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    What Can I Eat That’s Healthy for Breakfast?

    Vegan Breakfast Recipe #1

    Many Americans believe eating a bowl of oatmeal is a “heart-healthy” way to begin a nutritious day. However, to quote cardiologist and author Dr. William Davis in Wheat Belly Total Health, “the plentiful amylopectin starch of oats raises blood sugar to high levels and therefore provokes extravagant glycation-the irreversible process of modifying proteins when blood glucose rises.” Thus, because it raises our blood sugar levels fast and furiously, oatmeal is unhealthy on two counts. First, it facilitates the creation of abnormal proteins (glycoproteins) that the human body cannot break down or eliminate. These abnormal proteins accumulate in and cause damage to several organ systems of the human body-in the eyes, joints, brain, heart, and blood vessels, to name only a few. Secondly, by raising our blood sugar to high levels, oats cause the release of the “fat-storage hormone,” insulin. Not only does insulin cause us to add to our stores of body fat, it also prevents the release of another hormone that allows us to burn excess body fat we have already stored.

    The serious detrimental effects to human health described above are often multiplied by the way in which most people eat oatmeal, that is, in milk and with bananas and/or raisins. Adding lactose-the sugar in milk-and fructose-in bananas and raisins-catapults one’s blood glucose to even more extreme levels. Add a glass of juice to such a breakfast and it becomes a slow cereal killer.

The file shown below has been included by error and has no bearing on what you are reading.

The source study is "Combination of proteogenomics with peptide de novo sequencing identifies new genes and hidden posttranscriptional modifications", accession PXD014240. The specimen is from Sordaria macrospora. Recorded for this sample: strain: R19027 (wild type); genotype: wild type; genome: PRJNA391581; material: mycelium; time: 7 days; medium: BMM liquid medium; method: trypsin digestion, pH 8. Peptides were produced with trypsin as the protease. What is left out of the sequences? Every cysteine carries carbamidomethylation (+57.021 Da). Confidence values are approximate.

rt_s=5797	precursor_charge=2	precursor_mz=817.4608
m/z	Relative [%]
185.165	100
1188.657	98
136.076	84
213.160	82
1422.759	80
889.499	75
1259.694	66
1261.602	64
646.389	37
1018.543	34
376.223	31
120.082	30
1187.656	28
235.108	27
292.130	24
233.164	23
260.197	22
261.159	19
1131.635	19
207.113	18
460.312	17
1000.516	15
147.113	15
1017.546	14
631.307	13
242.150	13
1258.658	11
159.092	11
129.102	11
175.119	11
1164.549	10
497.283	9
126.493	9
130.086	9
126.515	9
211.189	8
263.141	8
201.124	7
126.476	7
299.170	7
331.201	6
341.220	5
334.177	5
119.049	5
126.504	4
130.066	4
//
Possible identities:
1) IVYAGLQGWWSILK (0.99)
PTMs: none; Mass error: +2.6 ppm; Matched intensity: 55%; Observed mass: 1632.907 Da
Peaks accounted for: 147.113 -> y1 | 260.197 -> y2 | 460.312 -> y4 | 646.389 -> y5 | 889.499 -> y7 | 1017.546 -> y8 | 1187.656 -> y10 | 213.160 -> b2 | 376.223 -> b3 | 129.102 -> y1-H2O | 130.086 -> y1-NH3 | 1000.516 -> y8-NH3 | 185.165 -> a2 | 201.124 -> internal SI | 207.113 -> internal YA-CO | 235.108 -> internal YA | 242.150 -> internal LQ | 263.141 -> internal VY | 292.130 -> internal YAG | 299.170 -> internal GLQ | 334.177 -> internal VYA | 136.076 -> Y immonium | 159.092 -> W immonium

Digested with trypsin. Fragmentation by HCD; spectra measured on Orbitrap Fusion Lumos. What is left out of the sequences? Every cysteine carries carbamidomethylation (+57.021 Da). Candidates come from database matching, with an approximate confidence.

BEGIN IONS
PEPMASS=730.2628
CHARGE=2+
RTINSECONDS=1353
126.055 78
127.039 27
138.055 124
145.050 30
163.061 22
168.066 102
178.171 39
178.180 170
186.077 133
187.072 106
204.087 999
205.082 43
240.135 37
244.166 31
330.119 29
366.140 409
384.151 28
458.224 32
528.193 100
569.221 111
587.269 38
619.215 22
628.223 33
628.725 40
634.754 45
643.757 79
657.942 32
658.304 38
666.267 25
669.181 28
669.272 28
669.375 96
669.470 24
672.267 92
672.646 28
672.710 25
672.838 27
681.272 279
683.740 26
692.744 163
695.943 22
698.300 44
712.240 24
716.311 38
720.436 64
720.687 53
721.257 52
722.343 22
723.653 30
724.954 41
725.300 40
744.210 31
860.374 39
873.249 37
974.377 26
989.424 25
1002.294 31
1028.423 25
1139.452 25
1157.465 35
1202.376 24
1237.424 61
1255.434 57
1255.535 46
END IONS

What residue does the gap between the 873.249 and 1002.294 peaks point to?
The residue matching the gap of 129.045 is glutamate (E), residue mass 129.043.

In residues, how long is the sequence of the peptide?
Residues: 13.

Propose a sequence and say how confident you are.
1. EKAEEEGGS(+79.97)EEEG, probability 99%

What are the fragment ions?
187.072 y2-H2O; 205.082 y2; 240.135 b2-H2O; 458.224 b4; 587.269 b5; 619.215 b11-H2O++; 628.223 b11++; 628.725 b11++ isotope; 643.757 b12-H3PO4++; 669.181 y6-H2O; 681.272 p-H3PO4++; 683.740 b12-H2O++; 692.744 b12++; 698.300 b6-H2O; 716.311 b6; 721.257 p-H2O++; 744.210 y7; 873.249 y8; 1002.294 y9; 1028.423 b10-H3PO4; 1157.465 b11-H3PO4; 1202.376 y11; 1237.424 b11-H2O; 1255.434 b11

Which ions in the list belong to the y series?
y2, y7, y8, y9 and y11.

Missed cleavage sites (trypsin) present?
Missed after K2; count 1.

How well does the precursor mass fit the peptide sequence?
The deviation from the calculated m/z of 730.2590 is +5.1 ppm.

As bleak as the nutritional information in the previous two paragraphs is, all is not lost. Eating healthfully is not merely a matter of eliminating toxic foods, such as grain-based foodstuffs, from our daily diets. Good nutrition means being pro-active, that is, adding foods to our diet that allow our bodies to function at the highest possible levels of health. In the case of breakfast, there are several alternatives which not only supply the nutrients our bodies need, not only do not cause severe degenerative diseases, but which are also delicious, satisfying, and even easier to prepare than oatmeal. A prime example of such a breakfast is today’s feature feast:

    Flax, Hemp, and Nut Crunchola

    Ingredients:
    2 ounces of organic ground flax seeds
    1 ounce of organic ground hemp seeds
    2 ounces of organic ground nuts (almonds, pecans, walnuts, brazil nuts, pistachios, and/or macadamia nuts)
    1 ounce of organic dried coconut flakes or chopped fresh coconut
    2 ounces of blueberries, raspberries, or blackberries
    ½ teaspoon of cinnamon powder
    1/8 teaspoon of nutmeg powder
    4-6 ounces of organic, unsweetened, cold flax, hemp, or almond milk
    1 teaspoon of coconut liquid aminos

    Directions:
    Start with flax, hemp, or almond milk,
    Stir ground flax, then ground hemp seeds, followed by
    Ground nuts, coconut flakes, and berries.
    Stir in spices and aminos until all ingredients are well-distributed.

    Take you time. Forget the newspaper for a minute. Close your eyes and chew each spoonful fully to savor all the flavors and textures.

    Enjoy an exceptional morning. Your sense of taste and your desire to chew are satisfied completely. Your body is infused with nutrients. Your spirit is armed with more than enough energy to beat the band.

    This breakfast is high in beneficial fats and fiber, moderate in protein, and very low in foods that raise our blood sugar levels. By switching from oatmeal, cow’s milk, and high fructose fruits, we have created an awesomely delicious and truly heart-healthy breakfast. If you prefer a hot breakfast, simply heat the nut/seed milk first, then proceed with the directions.